THE CHORUS (LES CHORISTES)PG-13
Some of The Chorus (Les Choristes) is the familiar stuff of movies: Music soothes souls, one teacher can make a difference, simple men can be heroes, unreasonable tyrants get theirs, bad kids can really be good, etc. But this modest drama from composer, writer and first-time director Christophe Barratier, protégé of French vet actor/filmmaker Jacques Perrin, is so infused with nostalgia, optimism and authenticity, it will prove irresistible to the older art-house demographic.
With no edge, little originality, and a reverence for traditional modes of storytelling, this lovely film is an old-fashioned foreign-film pleasure that will work just fine on its own familiar terms. Because of the administration-vs.-student antagonisms, The Chorus at moments pleasantly recalls such French favorites as Zero de Conduite, The Two of Us, and, because of its time setting, even the far-from-gentle Les Diaboliques.
The filmmakers embrace a surefire plot structure: Two former students at a boarding school for disadvantaged and troublesome boys-orchestra conductor Pierre Morhange (Perrin) and classmate Pépinot (Didier Flamand)-reunite some 50 years later as 60-somethings to share memories of their beloved teacher Clement Mathieu (Gérard Jugnot). Pépinot has brought Morhange the diary that triggers the reminiscing. This set-up sends The Chorus into a long flashback that tells their schoolboy story.
Mathieu emerges as a staunchly unassuming, exceedingly well-meaning and effective teacher rudely installed at the depressing school. Against all odds, he exacts change. Of course, Mathieu locks horns with the Dickensian villain of a headmaster, Rachin (François Berléand), whose draconian punishment of his mischievous wards telegraphs the satisfying fate he will meet.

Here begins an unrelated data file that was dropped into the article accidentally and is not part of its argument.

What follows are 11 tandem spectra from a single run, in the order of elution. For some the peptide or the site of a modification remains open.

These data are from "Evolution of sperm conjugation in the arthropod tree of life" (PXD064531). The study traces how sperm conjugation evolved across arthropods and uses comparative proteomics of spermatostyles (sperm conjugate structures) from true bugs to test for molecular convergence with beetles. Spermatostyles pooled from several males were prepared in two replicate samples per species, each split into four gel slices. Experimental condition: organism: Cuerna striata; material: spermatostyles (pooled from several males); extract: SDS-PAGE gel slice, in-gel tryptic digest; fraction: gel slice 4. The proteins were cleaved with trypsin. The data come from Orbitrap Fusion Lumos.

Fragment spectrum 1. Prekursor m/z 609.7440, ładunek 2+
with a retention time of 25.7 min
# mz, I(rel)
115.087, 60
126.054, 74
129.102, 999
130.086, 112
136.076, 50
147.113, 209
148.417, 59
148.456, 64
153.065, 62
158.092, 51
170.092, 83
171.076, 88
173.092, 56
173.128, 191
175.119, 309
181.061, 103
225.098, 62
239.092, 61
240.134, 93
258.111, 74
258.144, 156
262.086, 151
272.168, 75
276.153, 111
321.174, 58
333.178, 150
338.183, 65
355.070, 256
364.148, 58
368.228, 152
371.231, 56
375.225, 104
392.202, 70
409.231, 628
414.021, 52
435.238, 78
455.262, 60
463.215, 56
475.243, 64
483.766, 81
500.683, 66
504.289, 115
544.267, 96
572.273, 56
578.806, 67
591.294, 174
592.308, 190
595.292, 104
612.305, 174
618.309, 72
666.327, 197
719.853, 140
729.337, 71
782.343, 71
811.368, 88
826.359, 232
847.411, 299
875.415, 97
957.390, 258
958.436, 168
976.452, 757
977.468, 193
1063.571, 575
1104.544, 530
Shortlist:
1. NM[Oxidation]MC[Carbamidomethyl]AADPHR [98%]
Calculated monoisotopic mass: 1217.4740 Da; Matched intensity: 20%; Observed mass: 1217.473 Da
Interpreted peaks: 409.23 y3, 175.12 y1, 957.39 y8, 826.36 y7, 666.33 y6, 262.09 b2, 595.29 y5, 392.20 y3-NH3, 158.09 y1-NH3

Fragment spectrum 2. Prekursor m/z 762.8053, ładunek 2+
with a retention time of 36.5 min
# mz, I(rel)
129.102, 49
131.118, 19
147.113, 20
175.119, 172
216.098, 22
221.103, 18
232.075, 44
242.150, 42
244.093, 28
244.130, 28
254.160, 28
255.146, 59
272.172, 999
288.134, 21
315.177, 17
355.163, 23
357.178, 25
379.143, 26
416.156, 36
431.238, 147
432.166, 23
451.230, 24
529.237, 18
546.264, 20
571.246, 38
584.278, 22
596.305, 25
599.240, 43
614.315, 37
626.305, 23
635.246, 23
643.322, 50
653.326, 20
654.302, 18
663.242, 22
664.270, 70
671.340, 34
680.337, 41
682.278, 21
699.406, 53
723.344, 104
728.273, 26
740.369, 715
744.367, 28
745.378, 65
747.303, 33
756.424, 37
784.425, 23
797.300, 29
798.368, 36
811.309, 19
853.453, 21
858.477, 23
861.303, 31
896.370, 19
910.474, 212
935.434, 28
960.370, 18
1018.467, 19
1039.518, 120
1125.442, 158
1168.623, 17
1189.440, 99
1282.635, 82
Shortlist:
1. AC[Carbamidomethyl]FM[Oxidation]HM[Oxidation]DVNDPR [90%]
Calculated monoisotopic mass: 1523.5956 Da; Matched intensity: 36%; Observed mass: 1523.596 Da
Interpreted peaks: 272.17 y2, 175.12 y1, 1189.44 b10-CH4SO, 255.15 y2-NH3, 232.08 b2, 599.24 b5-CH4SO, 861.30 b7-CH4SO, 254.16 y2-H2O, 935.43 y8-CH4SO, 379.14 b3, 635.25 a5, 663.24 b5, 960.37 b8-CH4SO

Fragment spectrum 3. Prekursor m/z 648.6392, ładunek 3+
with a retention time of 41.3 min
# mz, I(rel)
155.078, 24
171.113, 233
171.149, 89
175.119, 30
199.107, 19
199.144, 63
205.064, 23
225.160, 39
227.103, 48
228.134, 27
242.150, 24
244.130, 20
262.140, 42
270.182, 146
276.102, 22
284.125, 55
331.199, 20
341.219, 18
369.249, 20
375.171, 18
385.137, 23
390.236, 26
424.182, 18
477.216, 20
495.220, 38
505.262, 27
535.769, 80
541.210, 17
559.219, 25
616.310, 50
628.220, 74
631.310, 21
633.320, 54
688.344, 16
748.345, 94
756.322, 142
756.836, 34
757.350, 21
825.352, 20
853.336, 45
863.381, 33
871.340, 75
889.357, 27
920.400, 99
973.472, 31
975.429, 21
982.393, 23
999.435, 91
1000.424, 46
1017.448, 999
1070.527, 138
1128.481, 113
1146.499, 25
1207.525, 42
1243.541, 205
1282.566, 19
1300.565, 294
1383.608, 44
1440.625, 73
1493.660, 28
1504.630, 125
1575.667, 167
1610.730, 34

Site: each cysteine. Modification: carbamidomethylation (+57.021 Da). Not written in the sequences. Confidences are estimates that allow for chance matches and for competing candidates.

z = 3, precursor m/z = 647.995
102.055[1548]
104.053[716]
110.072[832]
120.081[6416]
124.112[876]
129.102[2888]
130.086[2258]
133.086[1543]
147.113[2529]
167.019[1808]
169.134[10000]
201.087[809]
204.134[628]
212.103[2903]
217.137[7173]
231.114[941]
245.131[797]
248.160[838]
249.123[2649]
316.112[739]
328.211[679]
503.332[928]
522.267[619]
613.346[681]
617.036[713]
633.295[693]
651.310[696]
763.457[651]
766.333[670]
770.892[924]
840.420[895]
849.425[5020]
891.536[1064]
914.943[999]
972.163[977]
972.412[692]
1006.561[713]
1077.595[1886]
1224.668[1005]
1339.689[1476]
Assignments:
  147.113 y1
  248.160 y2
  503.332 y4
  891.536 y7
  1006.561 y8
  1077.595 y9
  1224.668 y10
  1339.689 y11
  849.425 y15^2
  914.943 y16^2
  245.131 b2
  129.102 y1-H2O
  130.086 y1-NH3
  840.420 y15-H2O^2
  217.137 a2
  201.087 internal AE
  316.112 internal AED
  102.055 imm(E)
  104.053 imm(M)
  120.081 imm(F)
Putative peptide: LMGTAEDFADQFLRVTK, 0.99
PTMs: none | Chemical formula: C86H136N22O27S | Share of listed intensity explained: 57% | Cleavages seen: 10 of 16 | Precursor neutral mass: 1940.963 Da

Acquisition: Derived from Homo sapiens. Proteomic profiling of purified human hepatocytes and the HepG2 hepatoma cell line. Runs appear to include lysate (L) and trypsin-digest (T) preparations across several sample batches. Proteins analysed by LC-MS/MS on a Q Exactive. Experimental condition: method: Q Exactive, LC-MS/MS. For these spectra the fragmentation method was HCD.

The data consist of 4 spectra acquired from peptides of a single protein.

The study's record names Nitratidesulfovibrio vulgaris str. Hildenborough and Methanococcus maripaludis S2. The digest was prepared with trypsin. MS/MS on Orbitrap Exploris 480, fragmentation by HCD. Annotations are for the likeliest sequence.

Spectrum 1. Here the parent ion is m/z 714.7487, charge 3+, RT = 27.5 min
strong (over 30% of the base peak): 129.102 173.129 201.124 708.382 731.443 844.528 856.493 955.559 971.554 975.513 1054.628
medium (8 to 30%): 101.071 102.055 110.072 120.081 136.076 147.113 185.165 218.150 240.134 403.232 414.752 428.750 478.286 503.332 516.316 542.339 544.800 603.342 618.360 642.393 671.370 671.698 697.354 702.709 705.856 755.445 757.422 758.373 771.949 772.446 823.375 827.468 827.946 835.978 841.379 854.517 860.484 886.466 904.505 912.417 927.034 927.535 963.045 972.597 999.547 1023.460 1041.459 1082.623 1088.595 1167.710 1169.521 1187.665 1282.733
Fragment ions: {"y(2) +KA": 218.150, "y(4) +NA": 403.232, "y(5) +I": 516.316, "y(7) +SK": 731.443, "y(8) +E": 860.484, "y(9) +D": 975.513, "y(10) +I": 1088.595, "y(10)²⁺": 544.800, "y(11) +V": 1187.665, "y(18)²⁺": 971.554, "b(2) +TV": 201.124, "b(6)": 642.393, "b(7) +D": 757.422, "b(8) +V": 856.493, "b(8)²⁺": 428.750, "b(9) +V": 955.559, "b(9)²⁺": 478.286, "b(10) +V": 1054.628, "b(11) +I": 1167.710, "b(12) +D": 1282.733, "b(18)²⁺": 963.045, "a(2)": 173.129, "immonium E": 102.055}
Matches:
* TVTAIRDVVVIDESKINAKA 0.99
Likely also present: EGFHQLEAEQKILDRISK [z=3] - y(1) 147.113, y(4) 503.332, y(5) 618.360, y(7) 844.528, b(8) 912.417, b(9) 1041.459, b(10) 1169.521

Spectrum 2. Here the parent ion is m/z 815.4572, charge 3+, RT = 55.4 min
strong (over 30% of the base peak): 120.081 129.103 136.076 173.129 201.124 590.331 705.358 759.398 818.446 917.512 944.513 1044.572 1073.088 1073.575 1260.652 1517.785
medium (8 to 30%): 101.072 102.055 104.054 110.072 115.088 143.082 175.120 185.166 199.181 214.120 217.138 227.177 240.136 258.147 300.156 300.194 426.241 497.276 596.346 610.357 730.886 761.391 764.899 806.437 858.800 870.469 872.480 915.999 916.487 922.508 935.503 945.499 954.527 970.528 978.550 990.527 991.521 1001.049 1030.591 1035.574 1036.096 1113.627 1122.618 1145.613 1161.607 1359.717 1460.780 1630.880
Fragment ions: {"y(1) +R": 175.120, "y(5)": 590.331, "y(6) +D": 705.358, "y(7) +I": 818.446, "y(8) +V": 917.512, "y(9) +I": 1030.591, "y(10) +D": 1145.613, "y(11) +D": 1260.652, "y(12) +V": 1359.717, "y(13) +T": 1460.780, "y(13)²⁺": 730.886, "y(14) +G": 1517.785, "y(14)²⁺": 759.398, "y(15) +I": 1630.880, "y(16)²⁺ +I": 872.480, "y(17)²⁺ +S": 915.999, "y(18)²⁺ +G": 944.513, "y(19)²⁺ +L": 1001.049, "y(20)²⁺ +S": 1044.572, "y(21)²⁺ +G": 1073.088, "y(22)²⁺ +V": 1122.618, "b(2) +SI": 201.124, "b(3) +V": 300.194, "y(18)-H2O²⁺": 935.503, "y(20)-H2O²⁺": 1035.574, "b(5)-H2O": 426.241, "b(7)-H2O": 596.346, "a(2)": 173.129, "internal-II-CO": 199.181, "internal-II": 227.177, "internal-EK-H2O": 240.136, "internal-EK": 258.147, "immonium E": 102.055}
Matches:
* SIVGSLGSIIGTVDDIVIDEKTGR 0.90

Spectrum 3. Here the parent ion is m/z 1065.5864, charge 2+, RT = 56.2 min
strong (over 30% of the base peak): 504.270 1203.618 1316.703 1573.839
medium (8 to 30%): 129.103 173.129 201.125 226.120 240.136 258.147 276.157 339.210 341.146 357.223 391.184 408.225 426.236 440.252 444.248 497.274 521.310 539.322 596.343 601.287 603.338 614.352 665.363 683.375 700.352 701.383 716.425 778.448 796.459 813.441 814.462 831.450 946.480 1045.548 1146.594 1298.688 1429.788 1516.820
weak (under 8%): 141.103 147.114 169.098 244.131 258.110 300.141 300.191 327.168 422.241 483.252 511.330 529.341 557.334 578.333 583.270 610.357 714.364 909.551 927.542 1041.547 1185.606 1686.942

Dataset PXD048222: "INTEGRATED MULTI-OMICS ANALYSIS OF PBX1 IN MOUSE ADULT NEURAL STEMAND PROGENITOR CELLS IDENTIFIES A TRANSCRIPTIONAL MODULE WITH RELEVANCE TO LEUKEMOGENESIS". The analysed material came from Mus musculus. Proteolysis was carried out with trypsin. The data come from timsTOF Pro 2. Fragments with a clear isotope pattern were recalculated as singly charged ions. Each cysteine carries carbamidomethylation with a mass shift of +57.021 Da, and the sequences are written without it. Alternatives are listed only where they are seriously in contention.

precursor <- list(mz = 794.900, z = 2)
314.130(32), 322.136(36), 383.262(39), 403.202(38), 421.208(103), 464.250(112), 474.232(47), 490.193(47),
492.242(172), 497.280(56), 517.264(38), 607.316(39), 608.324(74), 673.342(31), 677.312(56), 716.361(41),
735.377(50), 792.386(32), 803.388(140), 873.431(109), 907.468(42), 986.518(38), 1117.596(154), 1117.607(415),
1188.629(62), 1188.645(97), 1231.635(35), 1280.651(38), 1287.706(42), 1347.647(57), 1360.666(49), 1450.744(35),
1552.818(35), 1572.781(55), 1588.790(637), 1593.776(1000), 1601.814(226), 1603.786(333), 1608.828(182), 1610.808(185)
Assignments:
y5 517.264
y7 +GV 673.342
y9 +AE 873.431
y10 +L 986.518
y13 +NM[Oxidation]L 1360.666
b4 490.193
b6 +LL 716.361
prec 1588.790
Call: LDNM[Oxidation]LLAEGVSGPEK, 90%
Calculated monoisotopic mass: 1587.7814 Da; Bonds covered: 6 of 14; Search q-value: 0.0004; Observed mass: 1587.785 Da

The youngsters, eventually transformed by Mathieu into a fine boys choir, are a mix of orphans and drop-offs from reform schools and broken homes. The young Morhange and Pépinot give few signs of what will be their fate as adults: The angelic-looking Morhange does reveal a wonderful voice, but he is a troublemaker; Pépinot is preternaturally quiet. There's also Mondain (Grégory Gatignol), who provides one of the film's small surprises. He's the patently rebellious and pugnacious kid accused of thefts at the school but who emerges heroic.
As Mathieu, taunted as "Baldy" by the boys, finally tames his students and whips them into a fine chorus, even after rehearsals must be done clandestinely, the grim, cold school environment becomes a striking counterpoint to the warmth and beauty of the music filling it. The Chorus also has brushes with action and romance: A fire sweeps the school, endangering the students, and Mathieu engages in a sweet flirtation with Violette (Marie Bunel), Morhange's single mom, which may or may not turn into something. A final revelation in the flashback brings two of the characters together and not a few tears to the eyes.
Voice-over narration neatly ties The Chorus into a highly satisfying art-film package. The original music from Bruno Coulais and the voices of Les Petits Chanteurs de Saint-Marc enrich the film tremendously and appropriately.
This retro offering should play to discriminating audiences, provided Miramax raises its visibility and sparks the needed word of mouth.